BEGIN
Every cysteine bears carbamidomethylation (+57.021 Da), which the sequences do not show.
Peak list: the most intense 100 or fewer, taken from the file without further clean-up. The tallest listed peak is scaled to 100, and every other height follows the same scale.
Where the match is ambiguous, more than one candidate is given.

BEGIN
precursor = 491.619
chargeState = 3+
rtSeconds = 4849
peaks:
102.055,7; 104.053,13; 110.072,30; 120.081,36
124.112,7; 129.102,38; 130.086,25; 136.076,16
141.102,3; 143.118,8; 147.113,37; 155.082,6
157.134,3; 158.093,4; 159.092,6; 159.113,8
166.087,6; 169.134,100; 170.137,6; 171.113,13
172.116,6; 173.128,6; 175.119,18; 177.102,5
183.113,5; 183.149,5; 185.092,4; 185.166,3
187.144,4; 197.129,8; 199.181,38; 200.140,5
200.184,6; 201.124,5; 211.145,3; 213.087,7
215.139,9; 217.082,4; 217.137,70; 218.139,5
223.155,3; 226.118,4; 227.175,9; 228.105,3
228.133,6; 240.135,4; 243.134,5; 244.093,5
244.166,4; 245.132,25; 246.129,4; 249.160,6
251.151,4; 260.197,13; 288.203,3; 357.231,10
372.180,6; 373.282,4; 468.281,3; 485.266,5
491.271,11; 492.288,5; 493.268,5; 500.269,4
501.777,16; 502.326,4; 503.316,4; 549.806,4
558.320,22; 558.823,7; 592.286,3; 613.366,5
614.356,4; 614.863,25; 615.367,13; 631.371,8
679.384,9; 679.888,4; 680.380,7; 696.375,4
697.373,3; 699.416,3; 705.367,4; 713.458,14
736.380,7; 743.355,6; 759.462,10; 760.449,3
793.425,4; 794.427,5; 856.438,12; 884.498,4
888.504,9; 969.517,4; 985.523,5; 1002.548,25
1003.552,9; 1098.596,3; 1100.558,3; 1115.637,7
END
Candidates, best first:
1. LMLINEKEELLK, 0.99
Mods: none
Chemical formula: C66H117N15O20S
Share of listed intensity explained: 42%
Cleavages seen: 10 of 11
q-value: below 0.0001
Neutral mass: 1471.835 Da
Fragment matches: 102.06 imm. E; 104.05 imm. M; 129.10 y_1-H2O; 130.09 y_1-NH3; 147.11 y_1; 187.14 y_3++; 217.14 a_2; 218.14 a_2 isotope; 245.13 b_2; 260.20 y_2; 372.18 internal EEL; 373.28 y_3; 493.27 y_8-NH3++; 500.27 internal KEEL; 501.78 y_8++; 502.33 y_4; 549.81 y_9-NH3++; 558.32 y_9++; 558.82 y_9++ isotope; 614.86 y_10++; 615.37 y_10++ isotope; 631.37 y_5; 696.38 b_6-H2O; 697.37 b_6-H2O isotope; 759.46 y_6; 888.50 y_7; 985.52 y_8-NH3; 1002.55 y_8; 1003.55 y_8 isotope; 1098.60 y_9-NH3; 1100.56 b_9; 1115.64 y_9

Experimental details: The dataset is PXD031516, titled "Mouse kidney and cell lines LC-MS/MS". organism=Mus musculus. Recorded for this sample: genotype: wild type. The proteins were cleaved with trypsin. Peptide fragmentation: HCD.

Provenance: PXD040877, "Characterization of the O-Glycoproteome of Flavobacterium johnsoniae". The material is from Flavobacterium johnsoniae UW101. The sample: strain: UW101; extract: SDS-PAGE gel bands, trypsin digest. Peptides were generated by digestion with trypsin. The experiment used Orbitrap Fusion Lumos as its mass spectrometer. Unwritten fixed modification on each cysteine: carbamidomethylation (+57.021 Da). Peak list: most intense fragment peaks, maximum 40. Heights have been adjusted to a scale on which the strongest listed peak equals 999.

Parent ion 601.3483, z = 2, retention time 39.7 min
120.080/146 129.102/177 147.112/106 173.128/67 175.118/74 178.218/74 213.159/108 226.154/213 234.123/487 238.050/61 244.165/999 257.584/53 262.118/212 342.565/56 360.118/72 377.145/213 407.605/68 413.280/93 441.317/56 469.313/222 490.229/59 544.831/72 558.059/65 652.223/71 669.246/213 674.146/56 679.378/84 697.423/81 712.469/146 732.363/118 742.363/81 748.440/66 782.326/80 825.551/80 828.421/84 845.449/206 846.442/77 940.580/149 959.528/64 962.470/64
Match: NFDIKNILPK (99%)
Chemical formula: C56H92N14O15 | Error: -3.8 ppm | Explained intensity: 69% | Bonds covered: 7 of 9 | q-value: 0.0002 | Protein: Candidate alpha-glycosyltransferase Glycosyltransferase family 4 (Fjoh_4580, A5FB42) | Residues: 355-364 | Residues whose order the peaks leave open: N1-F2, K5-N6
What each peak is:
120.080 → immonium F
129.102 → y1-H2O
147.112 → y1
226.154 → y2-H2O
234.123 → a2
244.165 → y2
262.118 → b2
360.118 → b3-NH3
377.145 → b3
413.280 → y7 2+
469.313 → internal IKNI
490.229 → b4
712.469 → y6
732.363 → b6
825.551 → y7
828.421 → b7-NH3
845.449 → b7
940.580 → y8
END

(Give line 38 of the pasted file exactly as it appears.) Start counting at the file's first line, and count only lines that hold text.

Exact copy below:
Chemical formula: C66H117N15O20S